- The appearance of Vaudeville in the 1880s was a perfect venue for puppeteers. It was clean entertainment aimed at families. With more leisure time and more money to spend, an audience was created for novel entertainments. Vaudeville theaters opened around the country, increasing the opportunities for performers, who would move from theater to theater. It was not unusual to perform two or three times a day.
- A number of puppeteers were active in the last days of vaudeville. Frank Paris performed at the famed Apollo Theater in Harlem, and he was the only white artist on the bill, so Frank was unsure if the audience might feel he was treading on their turf. No problem. The audience warmed to the marionettes instantly. Puppetry can bring people together.
- The largest number of puppets in the collection from any single company are from shows created by the Tattermans. They organized their company in 1922 and started performing, using small marionettes.
- The Tatterman Marionettes performed for thousands of children each year. Their productions were exceptional. The scripts were appropriate for puppets, the figures were well crafted, the costumes were authentic and the manipulation was skillful.
- The WPA employed professional puppeteers whose job it was to entertain as well as teach puppetry. They had classes for adults and children. Some very impressive puppets were created during this time.
- Both “Lili” the film and “Carnival” the musical brought puppets and puppeteers into the spotlight of popular culture. Of the four characters in the film, three are in the Cook/Marks Collection and the search for the fourth is an ongoing quest.
The musical version of “lili” called “Carnival” included puppets made by Tom Tichenor. A Nashville native, Tichenor was renowned for his puppet work at the downtown library and on television.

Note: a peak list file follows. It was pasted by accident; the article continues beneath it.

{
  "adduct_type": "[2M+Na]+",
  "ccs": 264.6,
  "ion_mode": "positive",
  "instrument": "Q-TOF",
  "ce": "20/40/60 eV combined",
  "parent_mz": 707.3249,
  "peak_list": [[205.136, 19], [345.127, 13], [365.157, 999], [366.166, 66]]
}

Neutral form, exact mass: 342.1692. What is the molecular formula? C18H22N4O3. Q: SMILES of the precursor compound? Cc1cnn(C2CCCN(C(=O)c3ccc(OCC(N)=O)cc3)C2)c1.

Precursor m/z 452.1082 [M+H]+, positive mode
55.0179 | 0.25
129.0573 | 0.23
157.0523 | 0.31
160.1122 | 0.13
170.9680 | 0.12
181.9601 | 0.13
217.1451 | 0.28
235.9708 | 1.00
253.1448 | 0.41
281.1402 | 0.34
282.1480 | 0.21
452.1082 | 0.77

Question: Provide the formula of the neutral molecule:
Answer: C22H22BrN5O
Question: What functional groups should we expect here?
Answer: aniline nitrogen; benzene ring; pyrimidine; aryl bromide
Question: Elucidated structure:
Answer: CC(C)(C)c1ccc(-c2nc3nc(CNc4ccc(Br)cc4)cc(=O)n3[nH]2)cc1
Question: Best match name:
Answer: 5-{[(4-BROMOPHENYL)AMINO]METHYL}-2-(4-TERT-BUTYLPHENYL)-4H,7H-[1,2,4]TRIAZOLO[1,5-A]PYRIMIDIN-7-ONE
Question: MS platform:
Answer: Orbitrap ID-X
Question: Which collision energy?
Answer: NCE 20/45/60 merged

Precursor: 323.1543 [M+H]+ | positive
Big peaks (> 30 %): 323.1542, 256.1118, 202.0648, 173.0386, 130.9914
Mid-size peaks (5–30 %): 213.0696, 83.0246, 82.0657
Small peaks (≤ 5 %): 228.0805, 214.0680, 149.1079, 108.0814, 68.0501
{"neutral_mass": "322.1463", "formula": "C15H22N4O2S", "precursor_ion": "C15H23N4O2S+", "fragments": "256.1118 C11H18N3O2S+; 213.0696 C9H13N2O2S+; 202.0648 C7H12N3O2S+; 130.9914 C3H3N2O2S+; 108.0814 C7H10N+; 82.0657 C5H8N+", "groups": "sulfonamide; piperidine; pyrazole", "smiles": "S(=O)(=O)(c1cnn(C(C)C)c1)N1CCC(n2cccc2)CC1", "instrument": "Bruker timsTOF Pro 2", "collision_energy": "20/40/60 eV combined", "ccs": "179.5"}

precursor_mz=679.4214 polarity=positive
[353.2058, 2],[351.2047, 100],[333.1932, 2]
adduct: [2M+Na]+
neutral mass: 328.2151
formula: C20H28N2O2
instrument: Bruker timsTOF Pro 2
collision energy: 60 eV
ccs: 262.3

- While working for Art Clokey, Alan had a chance to go to George Pal’s studio for two weeks to learn some new techniques. Since Alan had never done stop action before, he desired additional experience. Unfortunately, when he asked to go, Clokey fired him on the spot. It was one of Alan’s biggest regrets!
- Wah Chang was famous for his stop action puppets and special effects. He had a great many film credits to his name. He also designed masks, costumes, sets and make-up for Star Trek, The Outer Limits and Land of the Lost and the original Planet of the Apes. In 1994, he was given the George Pal Memorial Award by the Academy of Science Fiction, Fantasy and Horror Films for his many original design concepts.
- 1980 UNIMA Congress and World Puppetry Festival. An important part of the overall featival plan was to mount a traveling exhibit about the history of American puppetry for the UNIMA delegates. Ed Nygren, Curator at the Corcoran Gallery of Art, provided the first booking. Alan was appointed project researcher because of his knowledge of puppets and his experience in organizing and implementing exhibits at National Puppet Festivals.
- It is very difficult for me to single out the puppeteers to be included in this book. I would prefer to include the whole lot. Unfortunately, this is not practical. Part of the motivation in collecting the puppets was my interest in the interconnection of puppeteers as they pass their skills from one generation to the next. The focus of this book is on American puppeteers because I knew many of them personally. I have fond memories of time spent with them in their homes, their studios and at their puppet shows, discussing the art of puppetry.